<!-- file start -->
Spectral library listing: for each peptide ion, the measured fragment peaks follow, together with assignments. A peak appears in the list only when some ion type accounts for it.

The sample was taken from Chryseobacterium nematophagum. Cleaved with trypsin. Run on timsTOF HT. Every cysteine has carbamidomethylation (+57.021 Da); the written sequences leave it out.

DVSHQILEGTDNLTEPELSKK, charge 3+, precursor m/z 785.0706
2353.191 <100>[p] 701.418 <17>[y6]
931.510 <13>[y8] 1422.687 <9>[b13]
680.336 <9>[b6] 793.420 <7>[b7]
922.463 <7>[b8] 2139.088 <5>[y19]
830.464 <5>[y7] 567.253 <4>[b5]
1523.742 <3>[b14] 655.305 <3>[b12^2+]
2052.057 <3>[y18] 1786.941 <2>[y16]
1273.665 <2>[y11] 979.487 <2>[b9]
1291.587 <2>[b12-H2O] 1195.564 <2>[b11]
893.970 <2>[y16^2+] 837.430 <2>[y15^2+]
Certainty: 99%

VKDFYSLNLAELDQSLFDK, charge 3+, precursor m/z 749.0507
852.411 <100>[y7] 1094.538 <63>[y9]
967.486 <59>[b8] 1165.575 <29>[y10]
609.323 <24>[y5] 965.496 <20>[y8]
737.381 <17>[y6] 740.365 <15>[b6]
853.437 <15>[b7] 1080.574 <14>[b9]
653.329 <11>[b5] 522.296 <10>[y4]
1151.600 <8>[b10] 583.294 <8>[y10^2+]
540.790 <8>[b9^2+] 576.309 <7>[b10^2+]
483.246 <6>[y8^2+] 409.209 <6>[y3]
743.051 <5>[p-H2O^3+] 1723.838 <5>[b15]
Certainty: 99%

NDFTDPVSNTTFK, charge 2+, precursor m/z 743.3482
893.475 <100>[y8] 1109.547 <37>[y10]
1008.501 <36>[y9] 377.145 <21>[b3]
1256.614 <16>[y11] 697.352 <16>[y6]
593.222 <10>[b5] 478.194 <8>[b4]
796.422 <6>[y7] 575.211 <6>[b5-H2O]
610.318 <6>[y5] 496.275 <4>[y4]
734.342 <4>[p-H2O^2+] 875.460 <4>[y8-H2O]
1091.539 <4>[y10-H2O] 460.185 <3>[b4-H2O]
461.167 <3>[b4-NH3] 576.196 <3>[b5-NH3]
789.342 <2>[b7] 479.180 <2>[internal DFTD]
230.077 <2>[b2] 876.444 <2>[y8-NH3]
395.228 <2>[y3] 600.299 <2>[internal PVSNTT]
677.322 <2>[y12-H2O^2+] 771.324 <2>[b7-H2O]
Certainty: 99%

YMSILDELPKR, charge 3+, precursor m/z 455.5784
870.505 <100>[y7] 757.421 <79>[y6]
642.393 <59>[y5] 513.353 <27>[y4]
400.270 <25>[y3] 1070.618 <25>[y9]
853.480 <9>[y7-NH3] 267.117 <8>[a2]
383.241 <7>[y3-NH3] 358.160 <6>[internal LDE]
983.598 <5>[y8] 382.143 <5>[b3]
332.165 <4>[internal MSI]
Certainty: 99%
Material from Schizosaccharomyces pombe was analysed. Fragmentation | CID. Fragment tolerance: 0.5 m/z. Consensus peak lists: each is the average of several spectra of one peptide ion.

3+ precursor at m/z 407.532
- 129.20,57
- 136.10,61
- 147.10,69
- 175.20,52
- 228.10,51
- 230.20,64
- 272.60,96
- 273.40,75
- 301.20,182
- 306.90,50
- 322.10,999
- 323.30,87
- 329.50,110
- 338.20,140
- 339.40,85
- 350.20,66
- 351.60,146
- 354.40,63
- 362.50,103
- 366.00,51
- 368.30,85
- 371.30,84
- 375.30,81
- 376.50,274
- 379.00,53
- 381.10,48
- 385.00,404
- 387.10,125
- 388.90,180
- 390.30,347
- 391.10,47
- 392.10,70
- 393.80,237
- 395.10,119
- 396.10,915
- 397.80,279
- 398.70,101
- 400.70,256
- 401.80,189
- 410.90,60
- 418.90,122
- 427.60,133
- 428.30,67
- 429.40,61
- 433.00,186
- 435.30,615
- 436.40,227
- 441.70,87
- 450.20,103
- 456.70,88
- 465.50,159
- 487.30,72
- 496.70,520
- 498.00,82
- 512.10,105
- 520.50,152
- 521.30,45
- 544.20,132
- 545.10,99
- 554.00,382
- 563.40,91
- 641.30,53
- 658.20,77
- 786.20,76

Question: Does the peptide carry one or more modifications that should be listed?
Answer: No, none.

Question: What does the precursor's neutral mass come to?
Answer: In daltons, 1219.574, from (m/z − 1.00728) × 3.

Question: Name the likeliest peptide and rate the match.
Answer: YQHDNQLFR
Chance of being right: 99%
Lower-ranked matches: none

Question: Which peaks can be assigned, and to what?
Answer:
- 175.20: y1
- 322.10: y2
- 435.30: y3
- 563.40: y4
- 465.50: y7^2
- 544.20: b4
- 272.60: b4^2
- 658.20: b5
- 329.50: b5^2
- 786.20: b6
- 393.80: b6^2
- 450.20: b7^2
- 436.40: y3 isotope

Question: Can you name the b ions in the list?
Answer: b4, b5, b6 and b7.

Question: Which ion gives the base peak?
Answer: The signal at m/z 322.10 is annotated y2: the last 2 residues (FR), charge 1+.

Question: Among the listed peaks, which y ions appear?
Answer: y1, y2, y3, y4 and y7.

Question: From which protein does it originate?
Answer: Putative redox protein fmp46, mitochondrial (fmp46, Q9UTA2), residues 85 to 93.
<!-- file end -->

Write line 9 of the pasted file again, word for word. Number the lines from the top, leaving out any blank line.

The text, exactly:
1523.742 <3>[b14] 655.305 <3>[b12^2+]